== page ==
Unless you’re feeding yourself or others via playing golf, numbers on a scorecard matter less as you age.
So, I can’t explain why my hands and shoulders trembled. This was supposed to be a lovely fall round on Georgia land Henry Ford once owned. Hit a few shots. Enjoy The Ford Plantation’s incredible turf and scenery. Take dozens of pictures. Conduct a few interviews.
I then saw him, thus the heightened tension. He was munching on an apple, staring into trees adjacent to eighth tee. He noticed our foursome approaching and walked toward the tee. He reached out his hand, “Hi. Pete Dye. Nice to meet you.” I meekly mumbled, “Nice to meet you.”
I wanted to say more. Golf became a serious part of my life in the mid-1990s, when Dye was constructing the boldest and arguably best courses of the era, including Mystic Rock at Nemacolin Woodlands, a public-access puncher 60 miles from my southwestern Pennsylvania hometown. I saw Tiger Woods for the first time and lost dozens of golf balls at Mystic Rock. The boulders, contours, deep bunkers and terrifying shot angles sparked my interest in golf course architecture.
I read “Bury Me in a Pot Bunker” after playing Mystic Rock. I found a copy of George Peper’s “Golf Courses of the PGA Tour” and I intently studied TPC Sawgrass, Harbour Town, Kingsmill Resort and TPC River Highlands, a quartet of Dye designs the pros played.
Just maybe I’d eventually get to meet Dye.
I didn’t have the time to chat with Dye on the eighth tee. We needed to keep play moving. Dye shifted his focus from the apple and trees to our foursome. Even as an 88-year-old in 2014, Dye studied how his products performed. The hole played 162 yards. Firing at the pin required carrying a pond. A miss short, left or right meant trouble. I grabbed a seven iron. Sweat. Swing. Splash! Dye looked at me. He glanced at the pond. “That’s why it’s there,” he said. Everybody in our group chuckled.
A few hours later, I recorded a video interview with Dye. The nerves subsided. I was only six months into an aspirational gig at Golf Course Industry and the most recognizable living golf course architect made me feel comfortable. Flubbing a ball into the water with Dye watching and interviewing him about a cool project capped a memorable trip. I stayed in a cottage with two of Dye’s closest confidants, architect Tim Liddy and construction guru Allan MacCurrach, and USGA Green Section veteran Pat O’Brien. I also met The Ford Plantation’s terrific head agronomist Nelson Caron and a few of his savvy assistants. Replying to a media invitation has numerous perks and long-term benefits.Spending time with Liddy, MacCurrach and Caron offered clues into how Dye impacted others. We contacted Liddy, MacCurrach, Caron and seven other people who worked with Dye for their perspective for our cover story about the architect’s legacy (page 12). Halting interviews represents one of the hardest parts of the writing process. There’s always another call to make, another document to examine, another anecdote to hear. Deadlines make it impossible to include every angle.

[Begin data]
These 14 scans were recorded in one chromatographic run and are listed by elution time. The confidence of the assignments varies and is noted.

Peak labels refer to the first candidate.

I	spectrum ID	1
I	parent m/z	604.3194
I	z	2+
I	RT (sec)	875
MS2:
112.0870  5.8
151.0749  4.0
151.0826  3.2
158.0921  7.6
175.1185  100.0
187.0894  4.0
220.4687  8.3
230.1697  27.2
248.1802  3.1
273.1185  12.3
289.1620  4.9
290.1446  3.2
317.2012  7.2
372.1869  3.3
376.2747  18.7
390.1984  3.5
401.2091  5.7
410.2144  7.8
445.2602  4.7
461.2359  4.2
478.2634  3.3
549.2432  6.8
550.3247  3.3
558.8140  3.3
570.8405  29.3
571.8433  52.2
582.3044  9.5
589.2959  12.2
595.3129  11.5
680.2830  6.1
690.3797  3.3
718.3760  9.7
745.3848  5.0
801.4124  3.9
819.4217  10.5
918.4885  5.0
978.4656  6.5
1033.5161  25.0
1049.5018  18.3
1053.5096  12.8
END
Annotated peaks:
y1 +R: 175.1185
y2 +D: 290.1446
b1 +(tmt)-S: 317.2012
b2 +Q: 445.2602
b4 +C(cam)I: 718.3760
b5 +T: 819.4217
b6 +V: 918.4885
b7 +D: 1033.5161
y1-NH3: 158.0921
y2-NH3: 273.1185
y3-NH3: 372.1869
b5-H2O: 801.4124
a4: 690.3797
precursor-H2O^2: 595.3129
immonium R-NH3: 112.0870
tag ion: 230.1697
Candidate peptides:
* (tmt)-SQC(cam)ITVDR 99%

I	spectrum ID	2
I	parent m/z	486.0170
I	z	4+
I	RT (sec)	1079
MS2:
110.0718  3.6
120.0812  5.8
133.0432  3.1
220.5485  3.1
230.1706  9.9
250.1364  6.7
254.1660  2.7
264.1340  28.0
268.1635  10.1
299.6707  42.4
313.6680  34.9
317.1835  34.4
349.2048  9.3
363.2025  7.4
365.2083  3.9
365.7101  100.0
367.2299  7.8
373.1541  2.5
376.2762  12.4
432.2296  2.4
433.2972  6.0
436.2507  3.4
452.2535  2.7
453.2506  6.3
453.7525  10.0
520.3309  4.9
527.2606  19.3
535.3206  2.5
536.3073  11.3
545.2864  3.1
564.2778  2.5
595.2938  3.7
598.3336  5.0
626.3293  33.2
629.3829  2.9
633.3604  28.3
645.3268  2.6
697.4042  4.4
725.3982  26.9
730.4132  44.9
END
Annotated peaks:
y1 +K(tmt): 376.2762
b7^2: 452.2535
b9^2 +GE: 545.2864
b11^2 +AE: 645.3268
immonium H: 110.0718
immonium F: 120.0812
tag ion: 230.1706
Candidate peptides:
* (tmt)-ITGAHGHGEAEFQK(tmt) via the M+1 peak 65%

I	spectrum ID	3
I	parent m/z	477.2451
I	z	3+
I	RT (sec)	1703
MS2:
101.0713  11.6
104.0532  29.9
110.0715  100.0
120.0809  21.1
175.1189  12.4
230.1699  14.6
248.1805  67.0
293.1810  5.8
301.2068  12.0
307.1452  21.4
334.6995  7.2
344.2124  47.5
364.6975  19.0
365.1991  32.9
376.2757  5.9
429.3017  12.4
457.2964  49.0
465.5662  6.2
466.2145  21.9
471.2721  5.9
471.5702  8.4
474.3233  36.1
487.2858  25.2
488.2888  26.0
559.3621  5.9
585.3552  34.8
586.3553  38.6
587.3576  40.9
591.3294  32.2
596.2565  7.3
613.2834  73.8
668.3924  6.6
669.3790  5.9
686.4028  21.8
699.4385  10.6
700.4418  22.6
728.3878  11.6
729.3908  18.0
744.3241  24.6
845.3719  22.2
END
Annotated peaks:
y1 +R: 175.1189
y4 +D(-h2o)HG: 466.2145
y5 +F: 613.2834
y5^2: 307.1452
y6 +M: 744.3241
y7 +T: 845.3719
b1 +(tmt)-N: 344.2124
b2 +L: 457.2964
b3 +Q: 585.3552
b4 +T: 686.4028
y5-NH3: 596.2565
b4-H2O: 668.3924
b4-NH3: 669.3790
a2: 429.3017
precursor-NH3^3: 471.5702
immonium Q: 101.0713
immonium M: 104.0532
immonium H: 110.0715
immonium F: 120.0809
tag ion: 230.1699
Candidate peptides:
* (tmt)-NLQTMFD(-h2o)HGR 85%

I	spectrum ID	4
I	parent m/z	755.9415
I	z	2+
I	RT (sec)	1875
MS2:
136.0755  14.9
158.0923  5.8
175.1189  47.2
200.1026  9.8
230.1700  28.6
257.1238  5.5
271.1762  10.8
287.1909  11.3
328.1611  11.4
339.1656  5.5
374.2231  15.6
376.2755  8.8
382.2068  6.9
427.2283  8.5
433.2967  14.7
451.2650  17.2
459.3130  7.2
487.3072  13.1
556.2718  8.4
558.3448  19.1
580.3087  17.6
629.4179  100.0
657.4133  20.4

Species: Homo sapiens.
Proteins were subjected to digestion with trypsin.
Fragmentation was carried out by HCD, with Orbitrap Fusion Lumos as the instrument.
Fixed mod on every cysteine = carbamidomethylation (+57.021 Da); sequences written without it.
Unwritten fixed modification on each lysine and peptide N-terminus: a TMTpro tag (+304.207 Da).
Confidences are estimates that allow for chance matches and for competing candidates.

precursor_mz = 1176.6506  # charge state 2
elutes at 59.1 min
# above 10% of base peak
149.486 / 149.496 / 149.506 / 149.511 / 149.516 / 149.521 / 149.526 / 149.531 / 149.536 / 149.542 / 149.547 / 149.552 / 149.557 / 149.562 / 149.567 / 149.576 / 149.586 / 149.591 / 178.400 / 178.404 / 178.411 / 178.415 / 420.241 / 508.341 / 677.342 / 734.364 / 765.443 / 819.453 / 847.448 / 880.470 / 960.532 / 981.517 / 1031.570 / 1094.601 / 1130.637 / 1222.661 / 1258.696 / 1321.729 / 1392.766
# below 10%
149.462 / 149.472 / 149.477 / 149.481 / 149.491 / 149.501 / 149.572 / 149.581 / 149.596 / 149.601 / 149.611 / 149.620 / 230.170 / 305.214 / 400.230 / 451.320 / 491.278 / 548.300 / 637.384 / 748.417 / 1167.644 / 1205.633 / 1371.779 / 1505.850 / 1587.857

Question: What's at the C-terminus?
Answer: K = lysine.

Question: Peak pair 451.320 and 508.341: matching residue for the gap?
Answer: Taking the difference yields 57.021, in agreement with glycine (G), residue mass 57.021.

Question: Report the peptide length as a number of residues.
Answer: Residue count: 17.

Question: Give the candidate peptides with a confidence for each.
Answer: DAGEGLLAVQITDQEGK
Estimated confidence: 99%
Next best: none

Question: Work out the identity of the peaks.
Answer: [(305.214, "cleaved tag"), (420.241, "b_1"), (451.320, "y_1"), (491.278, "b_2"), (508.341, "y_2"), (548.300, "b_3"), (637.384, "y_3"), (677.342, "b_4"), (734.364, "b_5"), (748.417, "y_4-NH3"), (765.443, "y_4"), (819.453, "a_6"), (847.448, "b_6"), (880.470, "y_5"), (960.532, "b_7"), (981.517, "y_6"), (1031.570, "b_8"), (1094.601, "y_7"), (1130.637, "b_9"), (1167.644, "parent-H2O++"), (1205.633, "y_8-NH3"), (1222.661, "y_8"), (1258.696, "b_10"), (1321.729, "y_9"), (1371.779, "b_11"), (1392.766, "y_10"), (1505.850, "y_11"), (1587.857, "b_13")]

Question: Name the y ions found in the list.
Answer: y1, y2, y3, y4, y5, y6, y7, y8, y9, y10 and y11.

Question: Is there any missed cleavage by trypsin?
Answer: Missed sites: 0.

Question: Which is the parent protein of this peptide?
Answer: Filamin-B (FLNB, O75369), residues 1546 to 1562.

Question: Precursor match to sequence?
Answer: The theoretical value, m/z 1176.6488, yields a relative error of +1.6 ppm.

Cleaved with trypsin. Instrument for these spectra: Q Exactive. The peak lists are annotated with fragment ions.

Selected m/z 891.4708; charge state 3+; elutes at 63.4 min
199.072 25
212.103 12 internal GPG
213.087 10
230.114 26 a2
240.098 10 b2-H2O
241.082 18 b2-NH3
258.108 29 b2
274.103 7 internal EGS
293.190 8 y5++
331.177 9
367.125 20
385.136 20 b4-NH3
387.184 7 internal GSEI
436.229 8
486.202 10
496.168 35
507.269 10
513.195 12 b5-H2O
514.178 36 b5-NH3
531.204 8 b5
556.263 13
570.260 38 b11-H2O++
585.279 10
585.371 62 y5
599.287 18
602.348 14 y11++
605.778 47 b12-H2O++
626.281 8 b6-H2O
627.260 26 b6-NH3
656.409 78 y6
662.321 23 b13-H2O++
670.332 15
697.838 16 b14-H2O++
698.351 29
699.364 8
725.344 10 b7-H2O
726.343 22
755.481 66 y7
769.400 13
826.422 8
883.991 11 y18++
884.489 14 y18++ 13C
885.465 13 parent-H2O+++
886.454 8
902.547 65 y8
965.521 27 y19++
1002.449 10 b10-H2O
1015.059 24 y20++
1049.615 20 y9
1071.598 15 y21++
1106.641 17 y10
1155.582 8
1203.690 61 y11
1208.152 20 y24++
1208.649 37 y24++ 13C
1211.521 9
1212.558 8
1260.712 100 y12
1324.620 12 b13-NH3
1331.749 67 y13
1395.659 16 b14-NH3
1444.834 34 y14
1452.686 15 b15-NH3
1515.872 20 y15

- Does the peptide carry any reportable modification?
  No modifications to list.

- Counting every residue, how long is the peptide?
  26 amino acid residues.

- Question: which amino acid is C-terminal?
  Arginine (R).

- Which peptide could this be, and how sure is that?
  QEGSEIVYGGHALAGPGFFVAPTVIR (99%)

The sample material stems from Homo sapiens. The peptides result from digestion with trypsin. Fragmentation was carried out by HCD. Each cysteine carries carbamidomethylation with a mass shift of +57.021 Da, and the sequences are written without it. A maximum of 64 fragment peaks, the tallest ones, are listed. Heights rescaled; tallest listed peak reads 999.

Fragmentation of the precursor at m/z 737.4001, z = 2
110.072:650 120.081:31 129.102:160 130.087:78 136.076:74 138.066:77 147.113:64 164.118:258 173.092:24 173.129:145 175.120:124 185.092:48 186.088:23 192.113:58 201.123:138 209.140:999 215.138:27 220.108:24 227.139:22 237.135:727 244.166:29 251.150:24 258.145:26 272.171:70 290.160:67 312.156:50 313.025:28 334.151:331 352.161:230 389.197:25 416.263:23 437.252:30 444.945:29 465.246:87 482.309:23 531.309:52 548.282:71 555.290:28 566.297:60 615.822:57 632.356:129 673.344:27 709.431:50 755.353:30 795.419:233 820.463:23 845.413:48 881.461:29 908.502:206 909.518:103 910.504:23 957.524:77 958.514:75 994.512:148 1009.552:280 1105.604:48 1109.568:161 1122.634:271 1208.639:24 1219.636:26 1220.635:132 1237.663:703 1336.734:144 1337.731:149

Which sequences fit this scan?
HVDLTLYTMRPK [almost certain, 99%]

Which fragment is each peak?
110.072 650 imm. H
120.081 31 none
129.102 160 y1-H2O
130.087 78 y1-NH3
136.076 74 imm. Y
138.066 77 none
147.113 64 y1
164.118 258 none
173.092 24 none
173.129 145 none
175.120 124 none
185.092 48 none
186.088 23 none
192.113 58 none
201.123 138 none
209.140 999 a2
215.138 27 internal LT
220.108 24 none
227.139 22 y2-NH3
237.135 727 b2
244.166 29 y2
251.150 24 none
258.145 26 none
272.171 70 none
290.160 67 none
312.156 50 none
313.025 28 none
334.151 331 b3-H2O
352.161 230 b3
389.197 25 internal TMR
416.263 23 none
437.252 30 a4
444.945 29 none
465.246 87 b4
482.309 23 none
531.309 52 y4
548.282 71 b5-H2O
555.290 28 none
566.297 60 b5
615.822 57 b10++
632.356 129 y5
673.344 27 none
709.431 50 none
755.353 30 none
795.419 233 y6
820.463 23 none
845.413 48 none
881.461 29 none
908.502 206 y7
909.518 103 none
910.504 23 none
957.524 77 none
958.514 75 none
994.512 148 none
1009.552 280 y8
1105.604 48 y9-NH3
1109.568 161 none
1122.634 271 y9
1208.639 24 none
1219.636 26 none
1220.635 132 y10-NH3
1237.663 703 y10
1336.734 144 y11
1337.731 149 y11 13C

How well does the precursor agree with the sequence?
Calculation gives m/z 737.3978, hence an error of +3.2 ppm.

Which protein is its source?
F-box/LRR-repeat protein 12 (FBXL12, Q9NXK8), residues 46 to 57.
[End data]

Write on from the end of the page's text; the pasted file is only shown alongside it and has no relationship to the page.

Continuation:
Anybody who worked closely with Dye emphasizes he never viewed a golf course as a finished product. His pursuit of greatness didn’t end with a ceremonial tee shot. Deadlines (and finances) made it impossible for Dye to design the perfect golf course.
Magazine profiles are also never complete. People are complex and relationships evolve. Dye’s influence will likely expand posthumously, because he changed the lives of some of the grittiest and smartest people in the golf industry.
I trembled worse while writing this month’s cover story than I did on the eighth tee at The Ford Plantation. You don’t want to flub any assignment, especially one about a subject whose work and humanity affected people from all walks of life, including yourself.
Guy CiprianoEditor email@example.com